Julia's sister, Dr. Mary Britton


Julia's sister, Dr. Mary Britton


Memphis in the 1880s was still rebuilding from the war and the yellow fever epidemics. It wasn’t a very big place. The two women discussed yesterday - Julia Hooks & Elizabeth Meriwether - were each elites in their own circles. Did they ever meet? I doubt it. But who knows?

Hooks and Meriwether both had sisters, or sisters-in-law, who were also accomplished notables as well as devoted suffragists. Covering Julia’s sister Dr. Mary E Britton today; Elizabeth’s sister-in-law Lide Smith Meriwether tomorrow.

Mary Britton and her older sister Julia were born into a free family of color in Lexington KY in the 1850s. All the children got a classical education. Julia’s musical talent was apparent early, and in 1869 the family moved 40 miles to Berea so the girls could go to college. (One more note about Julia: she is listed as faculty at Berea College in 1871-72, making her the first AA to teach white students in KY. She must have been supremely talented.) Tragically, both parents died as Mary was about to graduate, leaving 4 or 5 younger children.

Mary became a teacher, the first of her 3 careers & one source of evidence of her suffrage activity. An active member of the KY State Assoc of Colored Teachers, Mary spoke about women’s suffrage at the Assoc’s 9th annual convention in 1887.

Her speech was reprinted on the front page of the American Catholic Tribune, a respected Black-run newspaper. Mary begins by saying she wishes she could recant her earlier disinterest in women’s rights! “From my early youth I was a strong advocate of human rights...not women’s rights.” She goes on to make the case: disputing bad theology, decrying taxation without representation, and quoting famous male suffragists like Frederick Douglass & Henry Ward Beecher.

While teaching school, Mary Britton also became well-known as a journalist, writing for both mainstream and Black newspapers. She published a regular column in the Lexington Herald under the pen name “Meb” in which she advocated for reform of all kinds.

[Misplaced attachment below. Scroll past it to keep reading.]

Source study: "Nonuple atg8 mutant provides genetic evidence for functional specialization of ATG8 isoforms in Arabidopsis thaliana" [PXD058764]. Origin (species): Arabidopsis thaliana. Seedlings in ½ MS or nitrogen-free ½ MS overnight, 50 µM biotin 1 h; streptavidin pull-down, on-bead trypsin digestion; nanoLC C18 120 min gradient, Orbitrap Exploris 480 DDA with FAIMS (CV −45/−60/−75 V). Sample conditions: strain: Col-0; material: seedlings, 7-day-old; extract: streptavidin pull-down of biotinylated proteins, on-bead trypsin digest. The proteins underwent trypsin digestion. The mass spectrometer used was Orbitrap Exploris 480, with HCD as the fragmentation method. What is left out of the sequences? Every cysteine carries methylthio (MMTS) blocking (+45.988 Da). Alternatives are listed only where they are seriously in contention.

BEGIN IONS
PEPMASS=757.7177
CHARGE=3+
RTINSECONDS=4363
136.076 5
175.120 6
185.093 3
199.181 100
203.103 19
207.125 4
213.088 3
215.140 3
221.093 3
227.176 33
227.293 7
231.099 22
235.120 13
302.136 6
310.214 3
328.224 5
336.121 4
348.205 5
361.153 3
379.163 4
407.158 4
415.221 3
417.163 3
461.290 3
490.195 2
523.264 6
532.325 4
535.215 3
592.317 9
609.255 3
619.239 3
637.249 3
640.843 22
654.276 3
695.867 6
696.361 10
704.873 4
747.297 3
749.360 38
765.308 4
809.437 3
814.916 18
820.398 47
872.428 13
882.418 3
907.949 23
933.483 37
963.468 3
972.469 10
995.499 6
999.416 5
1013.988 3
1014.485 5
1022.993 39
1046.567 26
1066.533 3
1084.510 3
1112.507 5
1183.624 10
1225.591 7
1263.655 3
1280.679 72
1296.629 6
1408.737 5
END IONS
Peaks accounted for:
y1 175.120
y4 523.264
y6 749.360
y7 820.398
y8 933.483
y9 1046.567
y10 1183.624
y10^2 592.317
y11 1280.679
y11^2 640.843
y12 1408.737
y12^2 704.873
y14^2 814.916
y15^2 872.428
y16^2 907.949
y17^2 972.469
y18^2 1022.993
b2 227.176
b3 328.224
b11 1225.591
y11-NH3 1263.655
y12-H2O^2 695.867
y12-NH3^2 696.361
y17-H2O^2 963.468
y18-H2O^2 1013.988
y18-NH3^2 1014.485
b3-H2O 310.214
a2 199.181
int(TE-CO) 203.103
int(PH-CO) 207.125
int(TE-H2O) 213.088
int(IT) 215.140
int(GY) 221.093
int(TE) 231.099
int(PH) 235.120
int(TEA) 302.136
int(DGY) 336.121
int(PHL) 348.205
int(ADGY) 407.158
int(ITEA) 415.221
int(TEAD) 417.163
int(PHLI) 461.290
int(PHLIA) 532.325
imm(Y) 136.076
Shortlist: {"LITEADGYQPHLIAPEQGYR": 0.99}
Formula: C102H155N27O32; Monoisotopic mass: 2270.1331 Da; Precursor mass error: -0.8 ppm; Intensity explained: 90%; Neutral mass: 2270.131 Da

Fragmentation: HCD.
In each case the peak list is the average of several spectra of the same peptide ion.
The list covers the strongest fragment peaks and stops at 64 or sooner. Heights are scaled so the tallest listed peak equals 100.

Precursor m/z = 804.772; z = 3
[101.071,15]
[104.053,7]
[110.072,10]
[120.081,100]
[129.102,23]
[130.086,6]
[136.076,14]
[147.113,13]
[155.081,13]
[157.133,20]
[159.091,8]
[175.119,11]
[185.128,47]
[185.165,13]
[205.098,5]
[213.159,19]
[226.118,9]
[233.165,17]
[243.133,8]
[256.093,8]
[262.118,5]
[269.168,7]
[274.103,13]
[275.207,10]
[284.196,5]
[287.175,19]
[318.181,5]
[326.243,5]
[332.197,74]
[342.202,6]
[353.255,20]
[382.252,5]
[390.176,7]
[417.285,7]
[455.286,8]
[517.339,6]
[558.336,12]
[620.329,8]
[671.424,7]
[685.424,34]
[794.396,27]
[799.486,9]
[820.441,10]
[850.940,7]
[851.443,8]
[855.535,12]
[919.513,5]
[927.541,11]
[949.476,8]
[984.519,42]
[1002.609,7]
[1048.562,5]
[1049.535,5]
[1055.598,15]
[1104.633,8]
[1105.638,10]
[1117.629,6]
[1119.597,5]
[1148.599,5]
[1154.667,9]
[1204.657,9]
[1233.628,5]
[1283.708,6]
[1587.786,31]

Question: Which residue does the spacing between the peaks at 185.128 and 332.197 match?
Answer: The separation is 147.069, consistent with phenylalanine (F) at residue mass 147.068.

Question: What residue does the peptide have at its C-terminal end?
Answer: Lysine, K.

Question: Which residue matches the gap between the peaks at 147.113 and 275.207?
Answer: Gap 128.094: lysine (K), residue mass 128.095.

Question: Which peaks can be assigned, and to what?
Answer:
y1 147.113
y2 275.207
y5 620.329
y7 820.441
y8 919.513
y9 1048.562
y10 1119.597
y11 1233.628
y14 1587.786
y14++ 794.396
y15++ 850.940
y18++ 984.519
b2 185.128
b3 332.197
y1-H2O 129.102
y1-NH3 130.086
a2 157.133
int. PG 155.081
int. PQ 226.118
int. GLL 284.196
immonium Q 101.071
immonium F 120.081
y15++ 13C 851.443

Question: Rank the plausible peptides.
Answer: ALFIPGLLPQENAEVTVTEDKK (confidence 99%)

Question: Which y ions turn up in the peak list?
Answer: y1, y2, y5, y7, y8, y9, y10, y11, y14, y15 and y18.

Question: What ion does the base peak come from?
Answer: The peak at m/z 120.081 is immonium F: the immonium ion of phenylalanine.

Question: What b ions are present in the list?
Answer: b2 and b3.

She and Ida B Wells met and became friends when Ida visited Kentucky for a meeting of the National Colored Press Assoc. They had a lot in common: as politicized Black women journalists, as teachers, and having both been orphaned as teenagers with younger siblings in need of care.

Mary had a third career as a doctor. She attended American Medical Missionary College, run by the 7th Day Adventists in Battle Creek MI & Chicago. She returned to Lexington & built a respected practice. She was active in state & national professional associations.

One final story of Mary E Britton’s activism: the 1893 World's Columbian Exposition in Chicago was known as the “White City” for its decor and its racist policies. Mary decided to prove the point by seeking admission to the Kentucky pavilion. She was rudely rebuffed.

A reporter for the Indianapolis Freeman saw and described it as a humiliating indignity. Hers is the only documented refusal of entry at the Fair. Thanks to Dr. Karen C. McDaniel who found these wonderful sources:  #BlackSuffragists #Suffrage100 


Daily Suffragist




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Daily Suffragist, “Julia's sister, Dr. Mary Britton,” Daily Suffragist, accessed July 14, 2024, https://dailysuffragist.omeka.net/items/show/208.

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